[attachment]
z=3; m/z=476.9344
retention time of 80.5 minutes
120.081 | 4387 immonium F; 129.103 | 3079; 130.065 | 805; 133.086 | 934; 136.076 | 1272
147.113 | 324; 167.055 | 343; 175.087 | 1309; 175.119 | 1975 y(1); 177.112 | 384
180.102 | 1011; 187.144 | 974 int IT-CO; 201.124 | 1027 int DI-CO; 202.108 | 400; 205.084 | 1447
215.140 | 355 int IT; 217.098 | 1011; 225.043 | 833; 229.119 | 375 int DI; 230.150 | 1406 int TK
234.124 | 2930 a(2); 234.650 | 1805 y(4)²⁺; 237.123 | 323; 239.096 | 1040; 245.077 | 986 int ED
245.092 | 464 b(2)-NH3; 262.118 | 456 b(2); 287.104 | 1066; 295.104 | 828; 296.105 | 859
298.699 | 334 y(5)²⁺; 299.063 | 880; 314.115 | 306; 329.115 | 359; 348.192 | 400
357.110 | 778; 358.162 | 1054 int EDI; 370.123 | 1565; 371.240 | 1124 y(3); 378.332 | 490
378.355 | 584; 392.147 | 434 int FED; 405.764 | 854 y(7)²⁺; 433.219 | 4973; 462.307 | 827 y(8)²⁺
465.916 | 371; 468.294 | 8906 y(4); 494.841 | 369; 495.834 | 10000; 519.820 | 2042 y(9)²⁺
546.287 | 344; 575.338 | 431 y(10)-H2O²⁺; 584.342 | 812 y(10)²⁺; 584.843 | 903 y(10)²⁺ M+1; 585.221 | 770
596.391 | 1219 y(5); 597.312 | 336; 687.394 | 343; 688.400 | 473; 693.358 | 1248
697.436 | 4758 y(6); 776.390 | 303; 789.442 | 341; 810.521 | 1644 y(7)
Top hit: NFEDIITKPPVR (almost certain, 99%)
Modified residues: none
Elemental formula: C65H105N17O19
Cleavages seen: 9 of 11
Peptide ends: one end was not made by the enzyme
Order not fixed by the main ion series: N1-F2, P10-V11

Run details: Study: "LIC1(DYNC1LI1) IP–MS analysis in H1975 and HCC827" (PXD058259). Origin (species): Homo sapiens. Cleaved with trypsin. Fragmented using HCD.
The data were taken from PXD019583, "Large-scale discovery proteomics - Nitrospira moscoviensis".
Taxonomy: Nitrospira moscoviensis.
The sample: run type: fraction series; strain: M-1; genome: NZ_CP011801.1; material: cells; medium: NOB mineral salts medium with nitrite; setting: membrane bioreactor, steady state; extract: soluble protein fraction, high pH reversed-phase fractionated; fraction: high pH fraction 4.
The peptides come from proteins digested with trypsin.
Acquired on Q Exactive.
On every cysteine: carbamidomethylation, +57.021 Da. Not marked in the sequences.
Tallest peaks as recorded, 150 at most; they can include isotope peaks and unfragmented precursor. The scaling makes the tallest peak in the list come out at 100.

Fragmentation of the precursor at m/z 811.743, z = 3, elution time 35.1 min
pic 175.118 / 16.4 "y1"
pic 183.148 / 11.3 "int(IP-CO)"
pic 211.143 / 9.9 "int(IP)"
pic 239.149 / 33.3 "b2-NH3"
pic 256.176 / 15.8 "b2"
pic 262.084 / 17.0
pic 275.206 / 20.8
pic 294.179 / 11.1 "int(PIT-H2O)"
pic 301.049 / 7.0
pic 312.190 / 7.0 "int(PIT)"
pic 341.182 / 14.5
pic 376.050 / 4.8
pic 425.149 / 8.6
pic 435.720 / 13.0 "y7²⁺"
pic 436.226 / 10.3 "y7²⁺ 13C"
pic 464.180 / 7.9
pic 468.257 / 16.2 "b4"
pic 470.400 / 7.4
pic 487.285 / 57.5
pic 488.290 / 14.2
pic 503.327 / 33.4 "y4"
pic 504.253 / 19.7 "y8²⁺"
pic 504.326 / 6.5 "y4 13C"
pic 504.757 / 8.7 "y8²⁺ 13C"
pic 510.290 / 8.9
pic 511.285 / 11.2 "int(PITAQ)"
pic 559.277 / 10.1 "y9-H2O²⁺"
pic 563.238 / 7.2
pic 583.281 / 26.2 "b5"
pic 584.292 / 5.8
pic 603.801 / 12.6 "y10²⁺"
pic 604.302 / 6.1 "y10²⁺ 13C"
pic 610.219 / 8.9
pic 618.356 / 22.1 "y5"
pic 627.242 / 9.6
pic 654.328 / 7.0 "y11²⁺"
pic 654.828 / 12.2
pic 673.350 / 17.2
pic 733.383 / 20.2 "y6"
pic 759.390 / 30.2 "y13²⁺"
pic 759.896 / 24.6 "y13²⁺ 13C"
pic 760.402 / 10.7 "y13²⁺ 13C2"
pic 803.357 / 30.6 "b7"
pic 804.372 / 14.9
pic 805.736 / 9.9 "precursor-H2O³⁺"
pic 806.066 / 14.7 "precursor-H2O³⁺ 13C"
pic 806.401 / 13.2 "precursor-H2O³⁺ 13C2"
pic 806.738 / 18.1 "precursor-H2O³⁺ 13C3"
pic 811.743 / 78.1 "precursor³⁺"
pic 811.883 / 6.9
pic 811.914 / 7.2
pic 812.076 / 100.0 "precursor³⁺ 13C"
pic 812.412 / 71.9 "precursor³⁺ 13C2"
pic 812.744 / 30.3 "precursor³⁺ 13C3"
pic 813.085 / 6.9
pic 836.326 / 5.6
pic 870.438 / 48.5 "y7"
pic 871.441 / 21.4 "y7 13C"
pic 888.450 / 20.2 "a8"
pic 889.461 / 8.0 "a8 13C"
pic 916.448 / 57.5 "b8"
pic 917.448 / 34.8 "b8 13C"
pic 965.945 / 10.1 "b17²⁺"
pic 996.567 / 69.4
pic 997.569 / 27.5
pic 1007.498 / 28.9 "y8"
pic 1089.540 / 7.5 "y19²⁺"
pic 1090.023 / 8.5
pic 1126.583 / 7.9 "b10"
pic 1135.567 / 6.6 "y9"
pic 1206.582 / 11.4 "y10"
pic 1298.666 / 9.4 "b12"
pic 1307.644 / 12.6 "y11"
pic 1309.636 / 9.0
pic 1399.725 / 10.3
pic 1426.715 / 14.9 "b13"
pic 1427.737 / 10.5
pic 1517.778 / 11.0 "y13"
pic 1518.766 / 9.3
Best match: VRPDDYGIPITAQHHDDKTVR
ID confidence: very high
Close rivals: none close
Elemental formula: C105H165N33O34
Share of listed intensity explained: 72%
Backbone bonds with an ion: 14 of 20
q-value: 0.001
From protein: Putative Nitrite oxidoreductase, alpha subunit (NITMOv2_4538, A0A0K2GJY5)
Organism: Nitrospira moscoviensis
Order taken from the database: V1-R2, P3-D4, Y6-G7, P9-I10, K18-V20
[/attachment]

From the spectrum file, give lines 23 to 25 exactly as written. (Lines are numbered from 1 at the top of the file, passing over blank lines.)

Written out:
The data were taken from PXD019583, "Large-scale discovery proteomics - Nitrospira moscoviensis".
Taxonomy: Nitrospira moscoviensis.
The sample: run type: fraction series; strain: M-1; genome: NZ_CP011801.1; material: cells; medium: NOB mineral salts medium with nitrite; setting: membrane bioreactor, steady state; extract: soluble protein fraction, high pH reversed-phase fractionated; fraction: high pH fraction 4.